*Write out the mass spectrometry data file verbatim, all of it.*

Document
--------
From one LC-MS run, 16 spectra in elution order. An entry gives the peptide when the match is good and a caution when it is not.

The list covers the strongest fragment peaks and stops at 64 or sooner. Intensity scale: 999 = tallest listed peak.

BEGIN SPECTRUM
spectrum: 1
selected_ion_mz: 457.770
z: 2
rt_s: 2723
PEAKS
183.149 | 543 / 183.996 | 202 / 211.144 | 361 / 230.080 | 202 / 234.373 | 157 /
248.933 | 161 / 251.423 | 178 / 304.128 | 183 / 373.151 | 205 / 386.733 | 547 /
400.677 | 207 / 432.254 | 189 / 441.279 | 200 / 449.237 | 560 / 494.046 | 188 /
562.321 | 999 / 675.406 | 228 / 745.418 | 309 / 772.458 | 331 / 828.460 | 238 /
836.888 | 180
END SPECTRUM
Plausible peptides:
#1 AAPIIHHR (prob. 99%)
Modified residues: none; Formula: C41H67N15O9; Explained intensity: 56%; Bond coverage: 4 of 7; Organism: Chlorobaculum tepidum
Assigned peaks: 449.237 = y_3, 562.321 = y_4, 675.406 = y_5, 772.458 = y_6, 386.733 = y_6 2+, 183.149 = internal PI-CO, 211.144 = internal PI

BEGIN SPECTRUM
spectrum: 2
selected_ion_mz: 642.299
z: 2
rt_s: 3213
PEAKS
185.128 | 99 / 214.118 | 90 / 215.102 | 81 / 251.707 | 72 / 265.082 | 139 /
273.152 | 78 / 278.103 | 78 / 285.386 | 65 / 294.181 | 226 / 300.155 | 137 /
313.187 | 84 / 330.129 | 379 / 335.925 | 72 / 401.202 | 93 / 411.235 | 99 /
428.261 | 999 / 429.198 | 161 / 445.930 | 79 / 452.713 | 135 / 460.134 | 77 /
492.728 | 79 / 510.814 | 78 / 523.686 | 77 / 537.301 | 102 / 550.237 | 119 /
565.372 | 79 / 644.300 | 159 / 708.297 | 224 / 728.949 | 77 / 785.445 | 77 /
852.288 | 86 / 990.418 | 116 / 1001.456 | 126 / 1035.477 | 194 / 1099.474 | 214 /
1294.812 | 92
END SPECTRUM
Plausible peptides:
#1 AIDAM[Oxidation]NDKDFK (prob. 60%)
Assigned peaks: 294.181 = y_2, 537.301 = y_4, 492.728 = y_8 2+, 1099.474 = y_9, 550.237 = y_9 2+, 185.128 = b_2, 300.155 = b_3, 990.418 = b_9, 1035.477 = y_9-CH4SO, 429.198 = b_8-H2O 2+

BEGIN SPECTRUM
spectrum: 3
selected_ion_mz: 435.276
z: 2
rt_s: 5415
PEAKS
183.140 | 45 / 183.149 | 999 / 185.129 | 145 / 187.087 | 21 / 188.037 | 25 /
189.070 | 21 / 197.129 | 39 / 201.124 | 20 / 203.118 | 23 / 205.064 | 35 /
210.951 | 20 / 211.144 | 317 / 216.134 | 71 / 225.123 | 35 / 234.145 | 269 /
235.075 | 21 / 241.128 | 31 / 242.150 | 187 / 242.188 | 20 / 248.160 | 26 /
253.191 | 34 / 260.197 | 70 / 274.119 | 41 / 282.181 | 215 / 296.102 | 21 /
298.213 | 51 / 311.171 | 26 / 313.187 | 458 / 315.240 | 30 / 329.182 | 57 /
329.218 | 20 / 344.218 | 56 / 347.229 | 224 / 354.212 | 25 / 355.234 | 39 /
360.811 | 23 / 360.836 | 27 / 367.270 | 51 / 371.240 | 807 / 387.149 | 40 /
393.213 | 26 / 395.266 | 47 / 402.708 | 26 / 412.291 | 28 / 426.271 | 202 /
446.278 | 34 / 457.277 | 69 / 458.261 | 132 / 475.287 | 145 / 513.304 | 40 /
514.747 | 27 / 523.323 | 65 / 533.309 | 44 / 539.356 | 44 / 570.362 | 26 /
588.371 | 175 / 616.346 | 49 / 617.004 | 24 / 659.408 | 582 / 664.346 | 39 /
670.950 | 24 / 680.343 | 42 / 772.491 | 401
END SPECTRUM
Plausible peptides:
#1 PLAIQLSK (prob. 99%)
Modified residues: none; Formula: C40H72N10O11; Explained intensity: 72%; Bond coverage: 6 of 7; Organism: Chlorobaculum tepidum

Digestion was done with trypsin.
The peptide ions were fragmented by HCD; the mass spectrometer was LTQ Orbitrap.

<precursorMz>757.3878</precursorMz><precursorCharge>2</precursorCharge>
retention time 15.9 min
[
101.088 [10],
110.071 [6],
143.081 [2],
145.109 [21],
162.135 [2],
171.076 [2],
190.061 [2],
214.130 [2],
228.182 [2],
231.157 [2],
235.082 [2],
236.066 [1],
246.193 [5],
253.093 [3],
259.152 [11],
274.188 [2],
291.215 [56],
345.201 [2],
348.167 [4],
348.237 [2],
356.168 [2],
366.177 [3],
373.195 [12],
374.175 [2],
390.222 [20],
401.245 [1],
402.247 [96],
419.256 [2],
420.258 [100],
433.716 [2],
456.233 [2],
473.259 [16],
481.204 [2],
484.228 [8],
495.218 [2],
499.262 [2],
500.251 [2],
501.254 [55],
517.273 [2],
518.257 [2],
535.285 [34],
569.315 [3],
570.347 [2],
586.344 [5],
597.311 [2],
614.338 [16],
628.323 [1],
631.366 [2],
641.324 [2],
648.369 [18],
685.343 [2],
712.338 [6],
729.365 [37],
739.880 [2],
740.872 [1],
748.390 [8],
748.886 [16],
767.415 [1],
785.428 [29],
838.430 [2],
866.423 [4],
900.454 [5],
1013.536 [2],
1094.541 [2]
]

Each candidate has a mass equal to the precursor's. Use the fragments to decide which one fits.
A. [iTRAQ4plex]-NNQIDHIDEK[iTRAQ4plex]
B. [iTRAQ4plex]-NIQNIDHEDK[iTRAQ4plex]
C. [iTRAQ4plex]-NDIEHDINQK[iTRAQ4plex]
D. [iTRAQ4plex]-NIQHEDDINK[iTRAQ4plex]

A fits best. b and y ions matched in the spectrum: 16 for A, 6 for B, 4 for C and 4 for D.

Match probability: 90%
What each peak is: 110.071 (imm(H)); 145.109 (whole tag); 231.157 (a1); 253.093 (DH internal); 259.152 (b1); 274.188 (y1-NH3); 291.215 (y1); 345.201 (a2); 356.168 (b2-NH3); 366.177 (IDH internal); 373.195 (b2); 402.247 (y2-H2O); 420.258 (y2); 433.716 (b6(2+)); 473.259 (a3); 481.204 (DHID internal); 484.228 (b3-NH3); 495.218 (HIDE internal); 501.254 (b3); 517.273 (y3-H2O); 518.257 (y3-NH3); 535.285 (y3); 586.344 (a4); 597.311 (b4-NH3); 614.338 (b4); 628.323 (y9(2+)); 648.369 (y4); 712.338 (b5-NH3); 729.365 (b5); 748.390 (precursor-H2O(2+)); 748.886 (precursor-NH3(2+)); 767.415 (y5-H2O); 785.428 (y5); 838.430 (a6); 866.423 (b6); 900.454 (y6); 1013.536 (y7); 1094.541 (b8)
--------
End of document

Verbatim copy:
From one LC-MS run, 16 spectra in elution order. An entry gives the peptide when the match is good and a caution when it is not.

The list covers the strongest fragment peaks and stops at 64 or sooner. Intensity scale: 999 = tallest listed peak.

BEGIN SPECTRUM
spectrum: 1
selected_ion_mz: 457.770
z: 2
rt_s: 2723
PEAKS
183.149 | 543 / 183.996 | 202 / 211.144 | 361 / 230.080 | 202 / 234.373 | 157 /
248.933 | 161 / 251.423 | 178 / 304.128 | 183 / 373.151 | 205 / 386.733 | 547 /
400.677 | 207 / 432.254 | 189 / 441.279 | 200 / 449.237 | 560 / 494.046 | 188 /
562.321 | 999 / 675.406 | 228 / 745.418 | 309 / 772.458 | 331 / 828.460 | 238 /
836.888 | 180
END SPECTRUM
Plausible peptides:
#1 AAPIIHHR (prob. 99%)
Modified residues: none; Formula: C41H67N15O9; Explained intensity: 56%; Bond coverage: 4 of 7; Organism: Chlorobaculum tepidum
Assigned peaks: 449.237 = y_3, 562.321 = y_4, 675.406 = y_5, 772.458 = y_6, 386.733 = y_6 2+, 183.149 = internal PI-CO, 211.144 = internal PI

BEGIN SPECTRUM
spectrum: 2
selected_ion_mz: 642.299
z: 2
rt_s: 3213
PEAKS
185.128 | 99 / 214.118 | 90 / 215.102 | 81 / 251.707 | 72 / 265.082 | 139 /
273.152 | 78 / 278.103 | 78 / 285.386 | 65 / 294.181 | 226 / 300.155 | 137 /
313.187 | 84 / 330.129 | 379 / 335.925 | 72 / 401.202 | 93 / 411.235 | 99 /
428.261 | 999 / 429.198 | 161 / 445.930 | 79 / 452.713 | 135 / 460.134 | 77 /
492.728 | 79 / 510.814 | 78 / 523.686 | 77 / 537.301 | 102 / 550.237 | 119 /
565.372 | 79 / 644.300 | 159 / 708.297 | 224 / 728.949 | 77 / 785.445 | 77 /
852.288 | 86 / 990.418 | 116 / 1001.456 | 126 / 1035.477 | 194 / 1099.474 | 214 /
1294.812 | 92
END SPECTRUM
Plausible peptides:
#1 AIDAM[Oxidation]NDKDFK (prob. 60%)
Assigned peaks: 294.181 = y_2, 537.301 = y_4, 492.728 = y_8 2+, 1099.474 = y_9, 550.237 = y_9 2+, 185.128 = b_2, 300.155 = b_3, 990.418 = b_9, 1035.477 = y_9-CH4SO, 429.198 = b_8-H2O 2+

BEGIN SPECTRUM
spectrum: 3
selected_ion_mz: 435.276
z: 2
rt_s: 5415
PEAKS
183.140 | 45 / 183.149 | 999 / 185.129 | 145 / 187.087 | 21 / 188.037 | 25 /
189.070 | 21 / 197.129 | 39 / 201.124 | 20 / 203.118 | 23 / 205.064 | 35 /
210.951 | 20 / 211.144 | 317 / 216.134 | 71 / 225.123 | 35 / 234.145 | 269 /
235.075 | 21 / 241.128 | 31 / 242.150 | 187 / 242.188 | 20 / 248.160 | 26 /
253.191 | 34 / 260.197 | 70 / 274.119 | 41 / 282.181 | 215 / 296.102 | 21 /
298.213 | 51 / 311.171 | 26 / 313.187 | 458 / 315.240 | 30 / 329.182 | 57 /
329.218 | 20 / 344.218 | 56 / 347.229 | 224 / 354.212 | 25 / 355.234 | 39 /
360.811 | 23 / 360.836 | 27 / 367.270 | 51 / 371.240 | 807 / 387.149 | 40 /
393.213 | 26 / 395.266 | 47 / 402.708 | 26 / 412.291 | 28 / 426.271 | 202 /
446.278 | 34 / 457.277 | 69 / 458.261 | 132 / 475.287 | 145 / 513.304 | 40 /
514.747 | 27 / 523.323 | 65 / 533.309 | 44 / 539.356 | 44 / 570.362 | 26 /
588.371 | 175 / 616.346 | 49 / 617.004 | 24 / 659.408 | 582 / 664.346 | 39 /
670.950 | 24 / 680.343 | 42 / 772.491 | 401
END SPECTRUM
Plausible peptides:
#1 PLAIQLSK (prob. 99%)
Modified residues: none; Formula: C40H72N10O11; Explained intensity: 72%; Bond coverage: 6 of 7; Organism: Chlorobaculum tepidum

Digestion was done with trypsin.
The peptide ions were fragmented by HCD; the mass spectrometer was LTQ Orbitrap.

<precursorMz>757.3878</precursorMz><precursorCharge>2</precursorCharge>
retention time 15.9 min
[
101.088 [10],
110.071 [6],
143.081 [2],
145.109 [21],
162.135 [2],
171.076 [2],
190.061 [2],
214.130 [2],
228.182 [2],
231.157 [2],
235.082 [2],
236.066 [1],
246.193 [5],
253.093 [3],
259.152 [11],
274.188 [2],
291.215 [56],
345.201 [2],
348.167 [4],
348.237 [2],
356.168 [2],
366.177 [3],
373.195 [12],
374.175 [2],
390.222 [20],
401.245 [1],
402.247 [96],
419.256 [2],
420.258 [100],
433.716 [2],
456.233 [2],
473.259 [16],
481.204 [2],
484.228 [8],
495.218 [2],
499.262 [2],
500.251 [2],
501.254 [55],
517.273 [2],
518.257 [2],
535.285 [34],
569.315 [3],
570.347 [2],
586.344 [5],
597.311 [2],
614.338 [16],
628.323 [1],
631.366 [2],
641.324 [2],
648.369 [18],
685.343 [2],
712.338 [6],
729.365 [37],
739.880 [2],
740.872 [1],
748.390 [8],
748.886 [16],
767.415 [1],
785.428 [29],
838.430 [2],
866.423 [4],
900.454 [5],
1013.536 [2],
1094.541 [2]
]

Each candidate has a mass equal to the precursor's. Use the fragments to decide which one fits.
A. [iTRAQ4plex]-NNQIDHIDEK[iTRAQ4plex]
B. [iTRAQ4plex]-NIQNIDHEDK[iTRAQ4plex]
C. [iTRAQ4plex]-NDIEHDINQK[iTRAQ4plex]
D. [iTRAQ4plex]-NIQHEDDINK[iTRAQ4plex]

A fits best. b and y ions matched in the spectrum: 16 for A, 6 for B, 4 for C and 4 for D.

Match probability: 90%
What each peak is: 110.071 (imm(H)); 145.109 (whole tag); 231.157 (a1); 253.093 (DH internal); 259.152 (b1); 274.188 (y1-NH3); 291.215 (y1); 345.201 (a2); 356.168 (b2-NH3); 366.177 (IDH internal); 373.195 (b2); 402.247 (y2-H2O); 420.258 (y2); 433.716 (b6(2+)); 473.259 (a3); 481.204 (DHID internal); 484.228 (b3-NH3); 495.218 (HIDE internal); 501.254 (b3); 517.273 (y3-H2O); 518.257 (y3-NH3); 535.285 (y3); 586.344 (a4); 597.311 (b4-NH3); 614.338 (b4); 628.323 (y9(2+)); 648.369 (y4); 712.338 (b5-NH3); 729.365 (b5); 748.390 (precursor-H2O(2+)); 748.886 (precursor-NH3(2+)); 767.415 (y5-H2O); 785.428 (y5); 838.430 (a6); 866.423 (b6); 900.454 (y6); 1013.536 (y7); 1094.541 (b8)